What power does Gov. Wolf have in accepting or rejecting refugees?

Written by Ben Allen, General Assignment Reporter | Nov 20, 2015 3:58 AM

Photo by AP Photo/Markus Schreiber

In this Sunday, Nov. 8, 2015 photo migrants wash their hands and items at a station for fresh water inside France's biggest refugee camp near Calais, northern France.

(Harrisburg) -- In the wake of the terrorist attacks in Paris that killed 129 people, many Republican lawmakers - on the state and federal levels -- have called on Governor Tom Wolf to reject Syrian refugees.

But he doesn't really have a choice.

First of all, the program is run by the federal government. A 1980 federal law gives most of the authority to the U.S. Coordinator for Refugee Affairs.

So while a governor could make things difficult and uncomfortable for refugees, experts say they have no legal standing to outright refuse them.

Jim Schultz is a lawyer who once worked for Republican Governor Tom Corbett.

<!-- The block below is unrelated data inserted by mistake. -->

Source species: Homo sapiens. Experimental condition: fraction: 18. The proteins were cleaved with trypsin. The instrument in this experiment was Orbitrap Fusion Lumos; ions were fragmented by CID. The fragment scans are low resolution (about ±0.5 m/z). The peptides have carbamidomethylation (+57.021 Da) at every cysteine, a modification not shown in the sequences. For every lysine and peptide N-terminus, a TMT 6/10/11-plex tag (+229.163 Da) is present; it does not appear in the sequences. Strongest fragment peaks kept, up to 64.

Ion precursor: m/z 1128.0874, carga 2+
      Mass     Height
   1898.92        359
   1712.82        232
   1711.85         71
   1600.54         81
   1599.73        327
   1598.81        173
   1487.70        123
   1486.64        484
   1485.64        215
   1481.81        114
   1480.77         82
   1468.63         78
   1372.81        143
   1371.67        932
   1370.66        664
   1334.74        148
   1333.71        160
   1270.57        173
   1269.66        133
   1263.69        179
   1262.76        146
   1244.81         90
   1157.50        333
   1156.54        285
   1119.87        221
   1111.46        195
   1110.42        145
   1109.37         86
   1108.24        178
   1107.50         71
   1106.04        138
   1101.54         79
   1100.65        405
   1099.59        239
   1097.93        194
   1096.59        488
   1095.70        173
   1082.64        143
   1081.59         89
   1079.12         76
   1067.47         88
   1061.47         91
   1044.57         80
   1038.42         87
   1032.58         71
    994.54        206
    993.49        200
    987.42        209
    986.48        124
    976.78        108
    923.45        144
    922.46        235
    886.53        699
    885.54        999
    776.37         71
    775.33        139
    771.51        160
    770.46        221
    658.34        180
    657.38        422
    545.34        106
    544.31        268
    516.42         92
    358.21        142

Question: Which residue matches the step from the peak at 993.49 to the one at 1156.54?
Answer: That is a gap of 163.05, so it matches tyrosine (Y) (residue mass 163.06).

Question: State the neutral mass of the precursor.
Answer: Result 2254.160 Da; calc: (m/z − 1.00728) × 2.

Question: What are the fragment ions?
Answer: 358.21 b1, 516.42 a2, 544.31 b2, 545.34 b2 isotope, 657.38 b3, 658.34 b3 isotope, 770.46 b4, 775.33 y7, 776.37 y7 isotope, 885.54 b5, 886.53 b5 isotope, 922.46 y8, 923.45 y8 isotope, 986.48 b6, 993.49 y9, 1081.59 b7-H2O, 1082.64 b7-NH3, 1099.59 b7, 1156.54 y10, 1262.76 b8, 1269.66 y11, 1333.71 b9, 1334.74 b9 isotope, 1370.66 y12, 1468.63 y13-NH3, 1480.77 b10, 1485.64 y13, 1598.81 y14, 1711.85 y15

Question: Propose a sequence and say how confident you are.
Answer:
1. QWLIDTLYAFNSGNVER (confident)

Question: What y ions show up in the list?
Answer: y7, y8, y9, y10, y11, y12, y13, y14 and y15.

"There are state programs in place in a lot of states and a lot of times states fund nonprofit organizations who facilitate efforts to bring refugeees to the United States. One thing states could do is cut off funding or cut off support for those programs."

Pennsylvania's Department of Human Services does oversee a refugee resettlement program.

But he tells WITF's Smart Talk if Wolf wanted to try to flex his power, nonprofits could simply fill in the gaps.

"It's really an in-between issue at the end of the day, and whether states cooperate or not might not matter to the federal government because they can work with nonprofit organizations to bring them into whatever area they want to bring them into," says Schultz.

Schultz says nonprofits like Catholic Charities and Lutheran Children and Family Service could simply bring refugees to Pennsylvania without support from the state.

They work to find refugees housing and jobs, so they don't need government assistance like Medicaid or food stamps.

Wolf has said he'll accept Syrian refugees to carry out Pennsylvania's multicultural and welcoming tradition.

He says the vetting process, which includes special background checks, is extensive.

Refugees entering the U.S. must pass extensive background checks, with a special screening program already in place for those from Syria.

The process typically takes 18 to 24 months.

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